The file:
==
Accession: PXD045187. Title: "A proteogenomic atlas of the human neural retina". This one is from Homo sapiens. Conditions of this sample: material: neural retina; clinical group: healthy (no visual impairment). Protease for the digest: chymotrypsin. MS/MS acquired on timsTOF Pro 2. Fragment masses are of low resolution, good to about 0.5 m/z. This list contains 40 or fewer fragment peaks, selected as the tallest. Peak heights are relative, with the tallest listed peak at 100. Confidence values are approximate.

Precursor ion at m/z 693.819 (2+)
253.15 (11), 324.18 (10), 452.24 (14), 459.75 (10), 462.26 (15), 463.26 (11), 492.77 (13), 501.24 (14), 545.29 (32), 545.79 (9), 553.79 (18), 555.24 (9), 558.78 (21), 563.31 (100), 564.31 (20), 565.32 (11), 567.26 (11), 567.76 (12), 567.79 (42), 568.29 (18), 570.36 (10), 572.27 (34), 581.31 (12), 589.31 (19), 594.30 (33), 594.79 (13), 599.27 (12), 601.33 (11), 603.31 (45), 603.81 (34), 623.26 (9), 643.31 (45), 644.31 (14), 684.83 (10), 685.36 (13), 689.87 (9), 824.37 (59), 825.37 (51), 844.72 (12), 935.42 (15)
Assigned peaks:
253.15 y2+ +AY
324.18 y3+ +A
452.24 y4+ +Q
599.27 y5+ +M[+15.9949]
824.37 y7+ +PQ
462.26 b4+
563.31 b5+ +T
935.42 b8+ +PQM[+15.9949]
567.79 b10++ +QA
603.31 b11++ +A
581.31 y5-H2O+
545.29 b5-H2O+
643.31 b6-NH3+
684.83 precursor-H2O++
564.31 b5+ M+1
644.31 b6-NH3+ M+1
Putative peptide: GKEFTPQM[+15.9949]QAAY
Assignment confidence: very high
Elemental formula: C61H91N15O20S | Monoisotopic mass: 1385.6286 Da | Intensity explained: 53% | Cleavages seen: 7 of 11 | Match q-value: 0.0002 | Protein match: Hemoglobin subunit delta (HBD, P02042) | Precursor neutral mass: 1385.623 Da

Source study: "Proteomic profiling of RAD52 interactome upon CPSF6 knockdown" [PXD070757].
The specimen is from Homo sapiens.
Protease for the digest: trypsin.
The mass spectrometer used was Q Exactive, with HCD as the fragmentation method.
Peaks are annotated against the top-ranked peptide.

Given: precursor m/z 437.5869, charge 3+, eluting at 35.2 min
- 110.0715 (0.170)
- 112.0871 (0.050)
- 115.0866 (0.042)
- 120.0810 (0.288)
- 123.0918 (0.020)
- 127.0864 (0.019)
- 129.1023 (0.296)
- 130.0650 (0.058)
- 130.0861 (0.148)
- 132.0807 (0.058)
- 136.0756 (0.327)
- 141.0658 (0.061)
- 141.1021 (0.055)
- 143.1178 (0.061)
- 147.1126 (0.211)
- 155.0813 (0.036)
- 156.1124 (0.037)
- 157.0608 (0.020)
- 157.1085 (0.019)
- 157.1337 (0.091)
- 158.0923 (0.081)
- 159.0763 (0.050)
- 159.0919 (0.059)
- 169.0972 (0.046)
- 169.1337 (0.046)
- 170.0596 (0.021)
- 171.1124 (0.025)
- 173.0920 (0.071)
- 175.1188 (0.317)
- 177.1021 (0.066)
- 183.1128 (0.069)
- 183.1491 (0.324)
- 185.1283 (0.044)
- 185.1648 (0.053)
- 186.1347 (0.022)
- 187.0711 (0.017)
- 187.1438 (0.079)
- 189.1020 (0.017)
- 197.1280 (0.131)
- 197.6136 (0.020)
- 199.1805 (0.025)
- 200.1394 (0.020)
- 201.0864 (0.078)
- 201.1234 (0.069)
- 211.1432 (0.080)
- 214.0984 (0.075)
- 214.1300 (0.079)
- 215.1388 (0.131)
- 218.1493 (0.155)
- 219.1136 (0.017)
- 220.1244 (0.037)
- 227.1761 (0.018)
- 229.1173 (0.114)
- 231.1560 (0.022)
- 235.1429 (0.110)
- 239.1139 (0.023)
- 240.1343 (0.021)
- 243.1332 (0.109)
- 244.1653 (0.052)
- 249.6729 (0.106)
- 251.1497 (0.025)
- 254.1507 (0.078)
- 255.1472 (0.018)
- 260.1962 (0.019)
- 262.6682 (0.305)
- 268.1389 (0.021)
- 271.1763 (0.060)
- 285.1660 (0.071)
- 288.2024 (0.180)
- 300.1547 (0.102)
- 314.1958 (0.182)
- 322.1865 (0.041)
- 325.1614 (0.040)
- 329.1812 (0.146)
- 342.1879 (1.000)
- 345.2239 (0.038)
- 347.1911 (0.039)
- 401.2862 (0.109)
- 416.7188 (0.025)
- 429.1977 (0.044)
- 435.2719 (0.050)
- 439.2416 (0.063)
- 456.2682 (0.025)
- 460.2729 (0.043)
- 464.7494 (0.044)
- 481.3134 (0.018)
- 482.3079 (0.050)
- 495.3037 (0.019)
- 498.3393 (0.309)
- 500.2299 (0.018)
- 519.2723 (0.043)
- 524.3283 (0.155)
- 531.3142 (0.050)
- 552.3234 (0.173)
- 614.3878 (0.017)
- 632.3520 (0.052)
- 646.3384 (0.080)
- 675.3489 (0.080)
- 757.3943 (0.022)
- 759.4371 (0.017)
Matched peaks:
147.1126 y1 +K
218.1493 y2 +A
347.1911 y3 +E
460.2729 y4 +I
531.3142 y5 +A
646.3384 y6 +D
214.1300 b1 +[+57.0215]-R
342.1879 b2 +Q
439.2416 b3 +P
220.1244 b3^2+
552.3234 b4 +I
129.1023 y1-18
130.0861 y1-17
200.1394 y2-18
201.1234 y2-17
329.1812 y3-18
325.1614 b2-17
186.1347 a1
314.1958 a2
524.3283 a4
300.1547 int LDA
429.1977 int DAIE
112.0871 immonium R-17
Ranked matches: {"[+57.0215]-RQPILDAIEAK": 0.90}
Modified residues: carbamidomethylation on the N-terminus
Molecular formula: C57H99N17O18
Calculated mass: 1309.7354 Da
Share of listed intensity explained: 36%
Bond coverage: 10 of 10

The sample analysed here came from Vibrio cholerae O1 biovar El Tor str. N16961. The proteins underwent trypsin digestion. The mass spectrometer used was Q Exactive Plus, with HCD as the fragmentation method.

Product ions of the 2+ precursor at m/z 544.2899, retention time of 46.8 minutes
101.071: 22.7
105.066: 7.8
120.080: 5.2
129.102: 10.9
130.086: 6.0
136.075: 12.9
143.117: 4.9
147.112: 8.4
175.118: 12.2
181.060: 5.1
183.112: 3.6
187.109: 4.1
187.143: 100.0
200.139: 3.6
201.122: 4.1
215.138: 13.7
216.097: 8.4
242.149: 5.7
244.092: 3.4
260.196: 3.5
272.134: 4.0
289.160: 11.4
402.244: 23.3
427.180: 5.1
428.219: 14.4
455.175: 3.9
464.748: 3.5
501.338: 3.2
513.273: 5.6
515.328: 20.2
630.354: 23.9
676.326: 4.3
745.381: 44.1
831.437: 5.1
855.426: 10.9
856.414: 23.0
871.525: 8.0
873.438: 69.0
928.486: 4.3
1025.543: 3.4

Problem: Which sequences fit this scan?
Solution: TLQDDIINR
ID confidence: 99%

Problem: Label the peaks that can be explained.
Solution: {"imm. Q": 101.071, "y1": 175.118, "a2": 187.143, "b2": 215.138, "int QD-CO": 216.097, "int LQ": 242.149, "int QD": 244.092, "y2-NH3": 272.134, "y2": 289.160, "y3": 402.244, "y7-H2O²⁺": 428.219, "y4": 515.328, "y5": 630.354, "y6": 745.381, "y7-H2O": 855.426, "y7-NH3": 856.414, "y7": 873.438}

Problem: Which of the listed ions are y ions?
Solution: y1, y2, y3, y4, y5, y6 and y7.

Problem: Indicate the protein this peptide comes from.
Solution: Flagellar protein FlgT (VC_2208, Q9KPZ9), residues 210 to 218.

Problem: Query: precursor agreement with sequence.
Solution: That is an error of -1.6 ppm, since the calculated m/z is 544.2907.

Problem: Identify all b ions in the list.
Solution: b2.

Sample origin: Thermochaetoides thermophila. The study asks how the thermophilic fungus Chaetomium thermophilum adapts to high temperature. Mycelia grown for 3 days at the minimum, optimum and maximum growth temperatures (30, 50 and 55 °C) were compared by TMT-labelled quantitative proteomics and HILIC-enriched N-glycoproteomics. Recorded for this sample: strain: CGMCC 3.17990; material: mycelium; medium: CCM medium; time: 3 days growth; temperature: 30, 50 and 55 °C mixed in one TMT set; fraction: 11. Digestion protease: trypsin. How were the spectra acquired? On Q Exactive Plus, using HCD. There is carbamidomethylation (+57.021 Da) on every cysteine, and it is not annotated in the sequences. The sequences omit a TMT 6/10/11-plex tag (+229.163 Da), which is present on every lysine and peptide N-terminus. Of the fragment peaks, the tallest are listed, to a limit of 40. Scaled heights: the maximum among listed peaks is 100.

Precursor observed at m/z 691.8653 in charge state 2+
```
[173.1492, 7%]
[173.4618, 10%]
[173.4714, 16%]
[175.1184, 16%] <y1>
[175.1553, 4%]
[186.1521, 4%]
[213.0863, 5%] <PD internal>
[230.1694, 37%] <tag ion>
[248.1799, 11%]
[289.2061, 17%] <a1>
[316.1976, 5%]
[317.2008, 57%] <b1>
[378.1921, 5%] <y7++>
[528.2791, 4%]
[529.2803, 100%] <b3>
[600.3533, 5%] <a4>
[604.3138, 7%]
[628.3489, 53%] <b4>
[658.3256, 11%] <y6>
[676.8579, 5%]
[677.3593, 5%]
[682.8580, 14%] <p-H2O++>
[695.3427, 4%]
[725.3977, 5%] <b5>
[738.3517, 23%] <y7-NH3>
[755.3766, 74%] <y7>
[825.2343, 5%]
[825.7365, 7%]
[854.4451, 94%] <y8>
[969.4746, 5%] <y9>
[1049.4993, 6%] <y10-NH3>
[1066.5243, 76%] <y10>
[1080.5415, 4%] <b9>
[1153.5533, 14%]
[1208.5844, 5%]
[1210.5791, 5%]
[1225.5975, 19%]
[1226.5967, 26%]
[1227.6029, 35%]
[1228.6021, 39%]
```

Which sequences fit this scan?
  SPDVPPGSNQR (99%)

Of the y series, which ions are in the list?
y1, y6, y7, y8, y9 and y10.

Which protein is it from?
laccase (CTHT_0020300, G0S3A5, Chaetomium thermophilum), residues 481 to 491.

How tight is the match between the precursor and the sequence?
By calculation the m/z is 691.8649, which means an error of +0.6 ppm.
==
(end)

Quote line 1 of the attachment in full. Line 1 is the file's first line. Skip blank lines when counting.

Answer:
Accession: PXD045187. Title: "A proteogenomic atlas of the human neural retina". This one is from Homo sapiens. Conditions of this sample: material: neural retina; clinical group: healthy (no visual impairment). Protease for the digest: chymotrypsin. MS/MS acquired on timsTOF Pro 2. Fragment masses are of low resolution, good to about 0.5 m/z. This list contains 40 or fewer fragment peaks, selected as the tallest. Peak heights are relative, with the tallest listed peak at 100. Confidence values are approximate.